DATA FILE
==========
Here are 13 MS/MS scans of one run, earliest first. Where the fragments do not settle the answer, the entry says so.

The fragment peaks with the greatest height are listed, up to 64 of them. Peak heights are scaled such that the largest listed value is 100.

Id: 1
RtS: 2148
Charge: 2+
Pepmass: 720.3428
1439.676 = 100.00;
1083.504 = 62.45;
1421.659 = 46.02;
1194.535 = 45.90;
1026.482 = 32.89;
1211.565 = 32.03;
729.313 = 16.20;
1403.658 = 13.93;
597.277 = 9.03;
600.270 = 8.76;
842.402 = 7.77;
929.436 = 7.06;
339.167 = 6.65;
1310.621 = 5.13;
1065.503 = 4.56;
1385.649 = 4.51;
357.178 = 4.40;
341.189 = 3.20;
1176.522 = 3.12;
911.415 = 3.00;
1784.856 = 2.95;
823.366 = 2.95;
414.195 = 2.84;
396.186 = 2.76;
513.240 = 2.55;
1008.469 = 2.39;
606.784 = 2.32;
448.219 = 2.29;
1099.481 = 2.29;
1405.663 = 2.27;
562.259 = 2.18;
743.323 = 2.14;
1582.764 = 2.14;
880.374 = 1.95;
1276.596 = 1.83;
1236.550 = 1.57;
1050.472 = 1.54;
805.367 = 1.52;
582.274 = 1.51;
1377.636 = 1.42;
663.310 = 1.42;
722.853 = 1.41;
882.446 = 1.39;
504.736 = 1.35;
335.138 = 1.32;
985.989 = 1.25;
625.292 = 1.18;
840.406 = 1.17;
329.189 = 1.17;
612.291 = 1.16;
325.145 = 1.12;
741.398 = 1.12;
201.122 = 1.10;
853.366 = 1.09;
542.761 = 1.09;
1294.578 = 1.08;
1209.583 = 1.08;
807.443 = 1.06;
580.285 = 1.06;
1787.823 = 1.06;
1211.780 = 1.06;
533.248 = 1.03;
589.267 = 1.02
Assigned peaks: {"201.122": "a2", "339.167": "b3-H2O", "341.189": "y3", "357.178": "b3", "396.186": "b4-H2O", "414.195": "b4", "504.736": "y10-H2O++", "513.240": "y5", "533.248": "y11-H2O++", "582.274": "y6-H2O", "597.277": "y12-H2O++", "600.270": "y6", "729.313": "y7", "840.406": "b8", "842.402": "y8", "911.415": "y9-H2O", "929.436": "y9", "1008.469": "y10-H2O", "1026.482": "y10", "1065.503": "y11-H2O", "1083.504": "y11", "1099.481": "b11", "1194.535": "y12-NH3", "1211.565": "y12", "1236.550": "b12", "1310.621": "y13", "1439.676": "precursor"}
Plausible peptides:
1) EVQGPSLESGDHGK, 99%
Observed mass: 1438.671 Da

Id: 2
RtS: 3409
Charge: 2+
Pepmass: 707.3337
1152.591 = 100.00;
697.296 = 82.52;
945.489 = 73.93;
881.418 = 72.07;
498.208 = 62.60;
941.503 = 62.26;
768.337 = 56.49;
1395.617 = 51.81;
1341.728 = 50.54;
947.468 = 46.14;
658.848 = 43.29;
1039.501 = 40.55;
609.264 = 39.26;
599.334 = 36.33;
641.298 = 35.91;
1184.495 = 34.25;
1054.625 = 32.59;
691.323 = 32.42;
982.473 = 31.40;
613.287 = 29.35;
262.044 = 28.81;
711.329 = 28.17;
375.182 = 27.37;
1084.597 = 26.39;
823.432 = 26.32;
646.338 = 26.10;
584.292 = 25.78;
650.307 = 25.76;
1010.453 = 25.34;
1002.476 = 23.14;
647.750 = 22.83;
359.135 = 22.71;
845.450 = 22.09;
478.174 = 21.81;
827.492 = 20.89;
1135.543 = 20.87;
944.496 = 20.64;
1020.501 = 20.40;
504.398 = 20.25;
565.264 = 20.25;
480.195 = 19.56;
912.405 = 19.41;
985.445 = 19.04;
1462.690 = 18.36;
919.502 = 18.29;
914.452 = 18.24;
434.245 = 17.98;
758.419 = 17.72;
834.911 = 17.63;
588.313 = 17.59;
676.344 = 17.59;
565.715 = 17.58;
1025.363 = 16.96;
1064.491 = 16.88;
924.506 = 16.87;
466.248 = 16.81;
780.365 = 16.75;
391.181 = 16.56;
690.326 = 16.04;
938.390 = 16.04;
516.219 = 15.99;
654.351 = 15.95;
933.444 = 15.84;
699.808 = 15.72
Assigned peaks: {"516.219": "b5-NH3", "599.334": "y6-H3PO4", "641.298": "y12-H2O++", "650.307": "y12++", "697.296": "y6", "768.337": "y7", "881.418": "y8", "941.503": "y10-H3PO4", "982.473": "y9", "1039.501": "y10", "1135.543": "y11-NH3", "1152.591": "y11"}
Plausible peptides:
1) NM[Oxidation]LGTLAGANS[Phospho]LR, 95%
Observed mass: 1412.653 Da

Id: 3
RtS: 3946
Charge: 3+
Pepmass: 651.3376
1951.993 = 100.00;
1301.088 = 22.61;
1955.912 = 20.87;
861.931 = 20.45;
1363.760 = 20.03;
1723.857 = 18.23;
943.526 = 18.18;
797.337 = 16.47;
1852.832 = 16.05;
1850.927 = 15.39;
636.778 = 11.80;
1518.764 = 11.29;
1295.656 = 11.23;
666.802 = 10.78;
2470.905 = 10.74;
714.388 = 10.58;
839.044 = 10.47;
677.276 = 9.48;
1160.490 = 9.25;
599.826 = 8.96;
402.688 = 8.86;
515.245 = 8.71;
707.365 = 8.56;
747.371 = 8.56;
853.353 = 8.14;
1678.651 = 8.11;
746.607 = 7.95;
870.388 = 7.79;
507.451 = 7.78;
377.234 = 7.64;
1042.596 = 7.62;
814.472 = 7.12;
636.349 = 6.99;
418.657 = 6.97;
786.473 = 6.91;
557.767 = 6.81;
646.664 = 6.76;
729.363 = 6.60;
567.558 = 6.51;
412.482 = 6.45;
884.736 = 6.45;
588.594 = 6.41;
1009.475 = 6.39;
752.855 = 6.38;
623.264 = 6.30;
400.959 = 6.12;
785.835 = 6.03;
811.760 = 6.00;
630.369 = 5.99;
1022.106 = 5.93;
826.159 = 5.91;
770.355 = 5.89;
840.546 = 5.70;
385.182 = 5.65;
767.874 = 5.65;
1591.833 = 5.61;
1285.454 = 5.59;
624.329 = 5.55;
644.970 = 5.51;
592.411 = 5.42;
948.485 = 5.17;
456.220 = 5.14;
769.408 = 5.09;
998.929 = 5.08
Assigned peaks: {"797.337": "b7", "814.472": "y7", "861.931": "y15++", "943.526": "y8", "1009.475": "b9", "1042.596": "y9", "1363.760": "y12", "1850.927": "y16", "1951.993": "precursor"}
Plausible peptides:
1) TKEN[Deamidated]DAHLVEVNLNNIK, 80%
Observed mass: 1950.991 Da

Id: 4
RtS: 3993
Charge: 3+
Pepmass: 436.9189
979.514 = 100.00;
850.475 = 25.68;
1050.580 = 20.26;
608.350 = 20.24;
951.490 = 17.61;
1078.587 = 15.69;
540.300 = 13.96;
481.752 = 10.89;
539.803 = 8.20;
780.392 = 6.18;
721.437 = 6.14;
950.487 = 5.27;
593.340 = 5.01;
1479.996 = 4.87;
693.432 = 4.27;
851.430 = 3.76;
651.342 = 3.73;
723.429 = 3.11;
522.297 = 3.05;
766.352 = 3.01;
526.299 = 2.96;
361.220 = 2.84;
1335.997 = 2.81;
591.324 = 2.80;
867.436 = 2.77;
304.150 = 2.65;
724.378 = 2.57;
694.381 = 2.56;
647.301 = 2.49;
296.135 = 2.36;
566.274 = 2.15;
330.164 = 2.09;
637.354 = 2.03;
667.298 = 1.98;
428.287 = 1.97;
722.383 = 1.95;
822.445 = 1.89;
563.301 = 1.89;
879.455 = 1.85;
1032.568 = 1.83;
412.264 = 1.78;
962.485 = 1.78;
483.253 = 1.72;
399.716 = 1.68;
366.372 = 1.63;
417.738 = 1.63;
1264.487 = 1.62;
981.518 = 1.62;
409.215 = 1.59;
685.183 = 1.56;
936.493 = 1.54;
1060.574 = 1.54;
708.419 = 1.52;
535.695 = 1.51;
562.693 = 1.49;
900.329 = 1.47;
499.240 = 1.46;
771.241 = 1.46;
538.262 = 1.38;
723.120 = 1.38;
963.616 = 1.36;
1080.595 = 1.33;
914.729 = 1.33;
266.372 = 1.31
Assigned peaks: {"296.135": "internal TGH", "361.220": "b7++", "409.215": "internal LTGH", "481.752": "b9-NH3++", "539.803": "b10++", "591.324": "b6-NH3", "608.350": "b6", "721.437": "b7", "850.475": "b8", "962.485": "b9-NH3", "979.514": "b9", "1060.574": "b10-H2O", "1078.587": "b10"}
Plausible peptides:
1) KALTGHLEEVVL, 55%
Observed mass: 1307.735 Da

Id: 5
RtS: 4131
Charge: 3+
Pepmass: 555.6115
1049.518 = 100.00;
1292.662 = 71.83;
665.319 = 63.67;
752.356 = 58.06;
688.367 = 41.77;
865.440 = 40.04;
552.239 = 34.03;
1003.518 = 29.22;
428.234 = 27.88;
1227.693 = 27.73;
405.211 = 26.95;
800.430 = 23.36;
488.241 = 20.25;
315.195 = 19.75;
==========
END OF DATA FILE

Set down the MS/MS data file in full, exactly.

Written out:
Here are 13 MS/MS scans of one run, earliest first. Where the fragments do not settle the answer, the entry says so.

The fragment peaks with the greatest height are listed, up to 64 of them. Peak heights are scaled such that the largest listed value is 100.

Id: 1
RtS: 2148
Charge: 2+
Pepmass: 720.3428
1439.676 = 100.00;
1083.504 = 62.45;
1421.659 = 46.02;
1194.535 = 45.90;
1026.482 = 32.89;
1211.565 = 32.03;
729.313 = 16.20;
1403.658 = 13.93;
597.277 = 9.03;
600.270 = 8.76;
842.402 = 7.77;
929.436 = 7.06;
339.167 = 6.65;
1310.621 = 5.13;
1065.503 = 4.56;
1385.649 = 4.51;
357.178 = 4.40;
341.189 = 3.20;
1176.522 = 3.12;
911.415 = 3.00;
1784.856 = 2.95;
823.366 = 2.95;
414.195 = 2.84;
396.186 = 2.76;
513.240 = 2.55;
1008.469 = 2.39;
606.784 = 2.32;
448.219 = 2.29;
1099.481 = 2.29;
1405.663 = 2.27;
562.259 = 2.18;
743.323 = 2.14;
1582.764 = 2.14;
880.374 = 1.95;
1276.596 = 1.83;
1236.550 = 1.57;
1050.472 = 1.54;
805.367 = 1.52;
582.274 = 1.51;
1377.636 = 1.42;
663.310 = 1.42;
722.853 = 1.41;
882.446 = 1.39;
504.736 = 1.35;
335.138 = 1.32;
985.989 = 1.25;
625.292 = 1.18;
840.406 = 1.17;
329.189 = 1.17;
612.291 = 1.16;
325.145 = 1.12;
741.398 = 1.12;
201.122 = 1.10;
853.366 = 1.09;
542.761 = 1.09;
1294.578 = 1.08;
1209.583 = 1.08;
807.443 = 1.06;
580.285 = 1.06;
1787.823 = 1.06;
1211.780 = 1.06;
533.248 = 1.03;
589.267 = 1.02
Assigned peaks: {"201.122": "a2", "339.167": "b3-H2O", "341.189": "y3", "357.178": "b3", "396.186": "b4-H2O", "414.195": "b4", "504.736": "y10-H2O++", "513.240": "y5", "533.248": "y11-H2O++", "582.274": "y6-H2O", "597.277": "y12-H2O++", "600.270": "y6", "729.313": "y7", "840.406": "b8", "842.402": "y8", "911.415": "y9-H2O", "929.436": "y9", "1008.469": "y10-H2O", "1026.482": "y10", "1065.503": "y11-H2O", "1083.504": "y11", "1099.481": "b11", "1194.535": "y12-NH3", "1211.565": "y12", "1236.550": "b12", "1310.621": "y13", "1439.676": "precursor"}
Plausible peptides:
1) EVQGPSLESGDHGK, 99%
Observed mass: 1438.671 Da

Id: 2
RtS: 3409
Charge: 2+
Pepmass: 707.3337
1152.591 = 100.00;
697.296 = 82.52;
945.489 = 73.93;
881.418 = 72.07;
498.208 = 62.60;
941.503 = 62.26;
768.337 = 56.49;
1395.617 = 51.81;
1341.728 = 50.54;
947.468 = 46.14;
658.848 = 43.29;
1039.501 = 40.55;
609.264 = 39.26;
599.334 = 36.33;
641.298 = 35.91;
1184.495 = 34.25;
1054.625 = 32.59;
691.323 = 32.42;
982.473 = 31.40;
613.287 = 29.35;
262.044 = 28.81;
711.329 = 28.17;
375.182 = 27.37;
1084.597 = 26.39;
823.432 = 26.32;
646.338 = 26.10;
584.292 = 25.78;
650.307 = 25.76;
1010.453 = 25.34;
1002.476 = 23.14;
647.750 = 22.83;
359.135 = 22.71;
845.450 = 22.09;
478.174 = 21.81;
827.492 = 20.89;
1135.543 = 20.87;
944.496 = 20.64;
1020.501 = 20.40;
504.398 = 20.25;
565.264 = 20.25;
480.195 = 19.56;
912.405 = 19.41;
985.445 = 19.04;
1462.690 = 18.36;
919.502 = 18.29;
914.452 = 18.24;
434.245 = 17.98;
758.419 = 17.72;
834.911 = 17.63;
588.313 = 17.59;
676.344 = 17.59;
565.715 = 17.58;
1025.363 = 16.96;
1064.491 = 16.88;
924.506 = 16.87;
466.248 = 16.81;
780.365 = 16.75;
391.181 = 16.56;
690.326 = 16.04;
938.390 = 16.04;
516.219 = 15.99;
654.351 = 15.95;
933.444 = 15.84;
699.808 = 15.72
Assigned peaks: {"516.219": "b5-NH3", "599.334": "y6-H3PO4", "641.298": "y12-H2O++", "650.307": "y12++", "697.296": "y6", "768.337": "y7", "881.418": "y8", "941.503": "y10-H3PO4", "982.473": "y9", "1039.501": "y10", "1135.543": "y11-NH3", "1152.591": "y11"}
Plausible peptides:
1) NM[Oxidation]LGTLAGANS[Phospho]LR, 95%
Observed mass: 1412.653 Da

Id: 3
RtS: 3946
Charge: 3+
Pepmass: 651.3376
1951.993 = 100.00;
1301.088 = 22.61;
1955.912 = 20.87;
861.931 = 20.45;
1363.760 = 20.03;
1723.857 = 18.23;
943.526 = 18.18;
797.337 = 16.47;
1852.832 = 16.05;
1850.927 = 15.39;
636.778 = 11.80;
1518.764 = 11.29;
1295.656 = 11.23;
666.802 = 10.78;
2470.905 = 10.74;
714.388 = 10.58;
839.044 = 10.47;
677.276 = 9.48;
1160.490 = 9.25;
599.826 = 8.96;
402.688 = 8.86;
515.245 = 8.71;
707.365 = 8.56;
747.371 = 8.56;
853.353 = 8.14;
1678.651 = 8.11;
746.607 = 7.95;
870.388 = 7.79;
507.451 = 7.78;
377.234 = 7.64;
1042.596 = 7.62;
814.472 = 7.12;
636.349 = 6.99;
418.657 = 6.97;
786.473 = 6.91;
557.767 = 6.81;
646.664 = 6.76;
729.363 = 6.60;
567.558 = 6.51;
412.482 = 6.45;
884.736 = 6.45;
588.594 = 6.41;
1009.475 = 6.39;
752.855 = 6.38;
623.264 = 6.30;
400.959 = 6.12;
785.835 = 6.03;
811.760 = 6.00;
630.369 = 5.99;
1022.106 = 5.93;
826.159 = 5.91;
770.355 = 5.89;
840.546 = 5.70;
385.182 = 5.65;
767.874 = 5.65;
1591.833 = 5.61;
1285.454 = 5.59;
624.329 = 5.55;
644.970 = 5.51;
592.411 = 5.42;
948.485 = 5.17;
456.220 = 5.14;
769.408 = 5.09;
998.929 = 5.08
Assigned peaks: {"797.337": "b7", "814.472": "y7", "861.931": "y15++", "943.526": "y8", "1009.475": "b9", "1042.596": "y9", "1363.760": "y12", "1850.927": "y16", "1951.993": "precursor"}
Plausible peptides:
1) TKEN[Deamidated]DAHLVEVNLNNIK, 80%
Observed mass: 1950.991 Da

Id: 4
RtS: 3993
Charge: 3+
Pepmass: 436.9189
979.514 = 100.00;
850.475 = 25.68;
1050.580 = 20.26;
608.350 = 20.24;
951.490 = 17.61;
1078.587 = 15.69;
540.300 = 13.96;
481.752 = 10.89;
539.803 = 8.20;
780.392 = 6.18;
721.437 = 6.14;
950.487 = 5.27;
593.340 = 5.01;
1479.996 = 4.87;
693.432 = 4.27;
851.430 = 3.76;
651.342 = 3.73;
723.429 = 3.11;
522.297 = 3.05;
766.352 = 3.01;
526.299 = 2.96;
361.220 = 2.84;
1335.997 = 2.81;
591.324 = 2.80;
867.436 = 2.77;
304.150 = 2.65;
724.378 = 2.57;
694.381 = 2.56;
647.301 = 2.49;
296.135 = 2.36;
566.274 = 2.15;
330.164 = 2.09;
637.354 = 2.03;
667.298 = 1.98;
428.287 = 1.97;
722.383 = 1.95;
822.445 = 1.89;
563.301 = 1.89;
879.455 = 1.85;
1032.568 = 1.83;
412.264 = 1.78;
962.485 = 1.78;
483.253 = 1.72;
399.716 = 1.68;
366.372 = 1.63;
417.738 = 1.63;
1264.487 = 1.62;
981.518 = 1.62;
409.215 = 1.59;
685.183 = 1.56;
936.493 = 1.54;
1060.574 = 1.54;
708.419 = 1.52;
535.695 = 1.51;
562.693 = 1.49;
900.329 = 1.47;
499.240 = 1.46;
771.241 = 1.46;
538.262 = 1.38;
723.120 = 1.38;
963.616 = 1.36;
1080.595 = 1.33;
914.729 = 1.33;
266.372 = 1.31
Assigned peaks: {"296.135": "internal TGH", "361.220": "b7++", "409.215": "internal LTGH", "481.752": "b9-NH3++", "539.803": "b10++", "591.324": "b6-NH3", "608.350": "b6", "721.437": "b7", "850.475": "b8", "962.485": "b9-NH3", "979.514": "b9", "1060.574": "b10-H2O", "1078.587": "b10"}
Plausible peptides:
1) KALTGHLEEVVL, 55%
Observed mass: 1307.735 Da

Id: 5
RtS: 4131
Charge: 3+
Pepmass: 555.6115
1049.518 = 100.00;
1292.662 = 71.83;
665.319 = 63.67;
752.356 = 58.06;
688.367 = 41.77;
865.440 = 40.04;
552.239 = 34.03;
1003.518 = 29.22;
428.234 = 27.88;
1227.693 = 27.73;
405.211 = 26.95;
800.430 = 23.36;
488.241 = 20.25;
315.195 = 19.75;